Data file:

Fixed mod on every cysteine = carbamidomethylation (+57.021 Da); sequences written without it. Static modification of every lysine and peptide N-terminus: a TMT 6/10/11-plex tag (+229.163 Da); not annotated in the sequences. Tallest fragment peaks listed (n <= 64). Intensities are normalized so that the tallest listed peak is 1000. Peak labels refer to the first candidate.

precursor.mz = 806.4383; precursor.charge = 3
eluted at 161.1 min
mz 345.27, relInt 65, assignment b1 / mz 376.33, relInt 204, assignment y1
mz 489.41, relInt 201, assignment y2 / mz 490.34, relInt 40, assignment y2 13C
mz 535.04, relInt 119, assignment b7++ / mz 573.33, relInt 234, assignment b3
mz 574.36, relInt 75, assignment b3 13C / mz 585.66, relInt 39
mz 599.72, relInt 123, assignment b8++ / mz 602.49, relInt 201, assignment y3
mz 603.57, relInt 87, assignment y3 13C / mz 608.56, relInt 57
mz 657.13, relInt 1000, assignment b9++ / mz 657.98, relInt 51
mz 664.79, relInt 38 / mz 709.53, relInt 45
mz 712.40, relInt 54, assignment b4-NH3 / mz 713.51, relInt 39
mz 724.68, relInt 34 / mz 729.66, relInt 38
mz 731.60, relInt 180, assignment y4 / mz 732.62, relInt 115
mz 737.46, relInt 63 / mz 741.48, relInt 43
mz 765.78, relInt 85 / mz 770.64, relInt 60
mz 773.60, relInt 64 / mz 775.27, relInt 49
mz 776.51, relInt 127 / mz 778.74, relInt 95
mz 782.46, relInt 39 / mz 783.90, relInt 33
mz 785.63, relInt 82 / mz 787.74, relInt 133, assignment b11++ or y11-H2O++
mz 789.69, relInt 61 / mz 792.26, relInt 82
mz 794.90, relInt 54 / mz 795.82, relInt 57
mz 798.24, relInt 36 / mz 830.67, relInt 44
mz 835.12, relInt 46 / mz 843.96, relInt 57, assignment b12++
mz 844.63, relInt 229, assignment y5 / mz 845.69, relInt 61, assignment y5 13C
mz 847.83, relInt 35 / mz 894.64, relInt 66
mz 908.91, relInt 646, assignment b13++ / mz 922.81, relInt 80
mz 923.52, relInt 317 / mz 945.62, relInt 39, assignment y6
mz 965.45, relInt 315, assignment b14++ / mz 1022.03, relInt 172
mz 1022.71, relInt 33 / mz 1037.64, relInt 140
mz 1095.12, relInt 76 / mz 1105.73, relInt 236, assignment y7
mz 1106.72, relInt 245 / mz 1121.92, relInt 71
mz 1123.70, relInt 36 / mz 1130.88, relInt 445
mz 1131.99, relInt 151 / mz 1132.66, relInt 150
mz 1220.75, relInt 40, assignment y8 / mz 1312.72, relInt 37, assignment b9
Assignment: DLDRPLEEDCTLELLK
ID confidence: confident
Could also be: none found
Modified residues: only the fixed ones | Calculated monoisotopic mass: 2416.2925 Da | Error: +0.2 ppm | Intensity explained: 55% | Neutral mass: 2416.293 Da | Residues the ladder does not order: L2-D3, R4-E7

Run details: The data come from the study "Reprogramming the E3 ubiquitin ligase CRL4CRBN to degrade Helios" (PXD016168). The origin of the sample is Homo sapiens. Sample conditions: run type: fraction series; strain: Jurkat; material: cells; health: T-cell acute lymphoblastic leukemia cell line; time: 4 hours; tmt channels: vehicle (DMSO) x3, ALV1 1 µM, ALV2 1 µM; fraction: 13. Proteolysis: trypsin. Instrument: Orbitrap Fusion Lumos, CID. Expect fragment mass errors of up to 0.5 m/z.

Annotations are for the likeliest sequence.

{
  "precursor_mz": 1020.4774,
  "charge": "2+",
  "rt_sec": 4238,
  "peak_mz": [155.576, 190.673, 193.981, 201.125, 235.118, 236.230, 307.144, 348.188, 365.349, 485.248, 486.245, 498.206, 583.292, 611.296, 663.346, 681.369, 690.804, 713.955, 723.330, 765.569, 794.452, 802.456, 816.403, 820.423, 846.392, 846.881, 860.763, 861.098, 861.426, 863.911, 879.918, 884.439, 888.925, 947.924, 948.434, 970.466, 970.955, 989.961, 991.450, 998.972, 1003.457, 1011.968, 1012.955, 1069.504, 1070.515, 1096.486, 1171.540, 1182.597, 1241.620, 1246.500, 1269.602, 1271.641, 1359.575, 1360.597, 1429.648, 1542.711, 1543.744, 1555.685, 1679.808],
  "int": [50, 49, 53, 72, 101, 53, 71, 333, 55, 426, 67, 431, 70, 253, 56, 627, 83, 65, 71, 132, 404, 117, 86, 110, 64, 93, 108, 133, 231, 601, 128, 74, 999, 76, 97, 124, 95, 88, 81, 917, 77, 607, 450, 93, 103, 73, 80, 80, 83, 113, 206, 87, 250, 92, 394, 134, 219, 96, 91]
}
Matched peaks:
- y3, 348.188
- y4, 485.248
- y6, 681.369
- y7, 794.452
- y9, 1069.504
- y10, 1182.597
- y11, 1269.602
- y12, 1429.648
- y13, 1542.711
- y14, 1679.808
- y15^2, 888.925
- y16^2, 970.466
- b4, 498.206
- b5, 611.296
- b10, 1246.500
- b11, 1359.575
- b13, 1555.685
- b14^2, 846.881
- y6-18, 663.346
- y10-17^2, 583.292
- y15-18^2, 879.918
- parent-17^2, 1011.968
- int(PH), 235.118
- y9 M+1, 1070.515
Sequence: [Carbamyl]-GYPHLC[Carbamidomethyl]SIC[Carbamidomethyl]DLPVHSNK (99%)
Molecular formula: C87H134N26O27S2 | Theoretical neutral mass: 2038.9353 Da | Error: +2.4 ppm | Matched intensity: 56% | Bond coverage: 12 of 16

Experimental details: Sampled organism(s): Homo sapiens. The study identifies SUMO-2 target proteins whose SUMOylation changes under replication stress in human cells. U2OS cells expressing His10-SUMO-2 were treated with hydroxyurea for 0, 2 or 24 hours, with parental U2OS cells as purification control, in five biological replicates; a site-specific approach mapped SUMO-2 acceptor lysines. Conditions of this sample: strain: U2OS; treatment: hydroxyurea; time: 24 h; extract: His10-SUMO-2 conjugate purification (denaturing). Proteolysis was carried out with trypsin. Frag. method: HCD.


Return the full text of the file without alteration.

Fixed mod on every cysteine = carbamidomethylation (+57.021 Da); sequences written without it. Static modification of every lysine and peptide N-terminus: a TMT 6/10/11-plex tag (+229.163 Da); not annotated in the sequences. Tallest fragment peaks listed (n <= 64). Intensities are normalized so that the tallest listed peak is 1000. Peak labels refer to the first candidate.

precursor.mz = 806.4383; precursor.charge = 3
eluted at 161.1 min
mz 345.27, relInt 65, assignment b1 / mz 376.33, relInt 204, assignment y1
mz 489.41, relInt 201, assignment y2 / mz 490.34, relInt 40, assignment y2 13C
mz 535.04, relInt 119, assignment b7++ / mz 573.33, relInt 234, assignment b3
mz 574.36, relInt 75, assignment b3 13C / mz 585.66, relInt 39
mz 599.72, relInt 123, assignment b8++ / mz 602.49, relInt 201, assignment y3
mz 603.57, relInt 87, assignment y3 13C / mz 608.56, relInt 57
mz 657.13, relInt 1000, assignment b9++ / mz 657.98, relInt 51
mz 664.79, relInt 38 / mz 709.53, relInt 45
mz 712.40, relInt 54, assignment b4-NH3 / mz 713.51, relInt 39
mz 724.68, relInt 34 / mz 729.66, relInt 38
mz 731.60, relInt 180, assignment y4 / mz 732.62, relInt 115
mz 737.46, relInt 63 / mz 741.48, relInt 43
mz 765.78, relInt 85 / mz 770.64, relInt 60
mz 773.60, relInt 64 / mz 775.27, relInt 49
mz 776.51, relInt 127 / mz 778.74, relInt 95
mz 782.46, relInt 39 / mz 783.90, relInt 33
mz 785.63, relInt 82 / mz 787.74, relInt 133, assignment b11++ or y11-H2O++
mz 789.69, relInt 61 / mz 792.26, relInt 82
mz 794.90, relInt 54 / mz 795.82, relInt 57
mz 798.24, relInt 36 / mz 830.67, relInt 44
mz 835.12, relInt 46 / mz 843.96, relInt 57, assignment b12++
mz 844.63, relInt 229, assignment y5 / mz 845.69, relInt 61, assignment y5 13C
mz 847.83, relInt 35 / mz 894.64, relInt 66
mz 908.91, relInt 646, assignment b13++ / mz 922.81, relInt 80
mz 923.52, relInt 317 / mz 945.62, relInt 39, assignment y6
mz 965.45, relInt 315, assignment b14++ / mz 1022.03, relInt 172
mz 1022.71, relInt 33 / mz 1037.64, relInt 140
mz 1095.12, relInt 76 / mz 1105.73, relInt 236, assignment y7
mz 1106.72, relInt 245 / mz 1121.92, relInt 71
mz 1123.70, relInt 36 / mz 1130.88, relInt 445
mz 1131.99, relInt 151 / mz 1132.66, relInt 150
mz 1220.75, relInt 40, assignment y8 / mz 1312.72, relInt 37, assignment b9
Assignment: DLDRPLEEDCTLELLK
ID confidence: confident
Could also be: none found
Modified residues: only the fixed ones | Calculated monoisotopic mass: 2416.2925 Da | Error: +0.2 ppm | Intensity explained: 55% | Neutral mass: 2416.293 Da | Residues the ladder does not order: L2-D3, R4-E7

Run details: The data come from the study "Reprogramming the E3 ubiquitin ligase CRL4CRBN to degrade Helios" (PXD016168). The origin of the sample is Homo sapiens. Sample conditions: run type: fraction series; strain: Jurkat; material: cells; health: T-cell acute lymphoblastic leukemia cell line; time: 4 hours; tmt channels: vehicle (DMSO) x3, ALV1 1 µM, ALV2 1 µM; fraction: 13. Proteolysis: trypsin. Instrument: Orbitrap Fusion Lumos, CID. Expect fragment mass errors of up to 0.5 m/z.

Annotations are for the likeliest sequence.

{
  "precursor_mz": 1020.4774,
  "charge": "2+",
  "rt_sec": 4238,
  "peak_mz": [155.576, 190.673, 193.981, 201.125, 235.118, 236.230, 307.144, 348.188, 365.349, 485.248, 486.245, 498.206, 583.292, 611.296, 663.346, 681.369, 690.804, 713.955, 723.330, 765.569, 794.452, 802.456, 816.403, 820.423, 846.392, 846.881, 860.763, 861.098, 861.426, 863.911, 879.918, 884.439, 888.925, 947.924, 948.434, 970.466, 970.955, 989.961, 991.450, 998.972, 1003.457, 1011.968, 1012.955, 1069.504, 1070.515, 1096.486, 1171.540, 1182.597, 1241.620, 1246.500, 1269.602, 1271.641, 1359.575, 1360.597, 1429.648, 1542.711, 1543.744, 1555.685, 1679.808],
  "int": [50, 49, 53, 72, 101, 53, 71, 333, 55, 426, 67, 431, 70, 253, 56, 627, 83, 65, 71, 132, 404, 117, 86, 110, 64, 93, 108, 133, 231, 601, 128, 74, 999, 76, 97, 124, 95, 88, 81, 917, 77, 607, 450, 93, 103, 73, 80, 80, 83, 113, 206, 87, 250, 92, 394, 134, 219, 96, 91]
}
Matched peaks:
- y3, 348.188
- y4, 485.248
- y6, 681.369
- y7, 794.452
- y9, 1069.504
- y10, 1182.597
- y11, 1269.602
- y12, 1429.648
- y13, 1542.711
- y14, 1679.808
- y15^2, 888.925
- y16^2, 970.466
- b4, 498.206
- b5, 611.296
- b10, 1246.500
- b11, 1359.575
- b13, 1555.685
- b14^2, 846.881
- y6-18, 663.346
- y10-17^2, 583.292
- y15-18^2, 879.918
- parent-17^2, 1011.968
- int(PH), 235.118
- y9 M+1, 1070.515
Sequence: [Carbamyl]-GYPHLC[Carbamidomethyl]SIC[Carbamidomethyl]DLPVHSNK (99%)
Molecular formula: C87H134N26O27S2 | Theoretical neutral mass: 2038.9353 Da | Error: +2.4 ppm | Matched intensity: 56% | Bond coverage: 12 of 16

Experimental details: Sampled organism(s): Homo sapiens. The study identifies SUMO-2 target proteins whose SUMOylation changes under replication stress in human cells. U2OS cells expressing His10-SUMO-2 were treated with hydroxyurea for 0, 2 or 24 hours, with parental U2OS cells as purification control, in five biological replicates; a site-specific approach mapped SUMO-2 acceptor lysines. Conditions of this sample: strain: U2OS; treatment: hydroxyurea; time: 24 h; extract: His10-SUMO-2 conjugate purification (denaturing). Proteolysis was carried out with trypsin. Frag. method: HCD.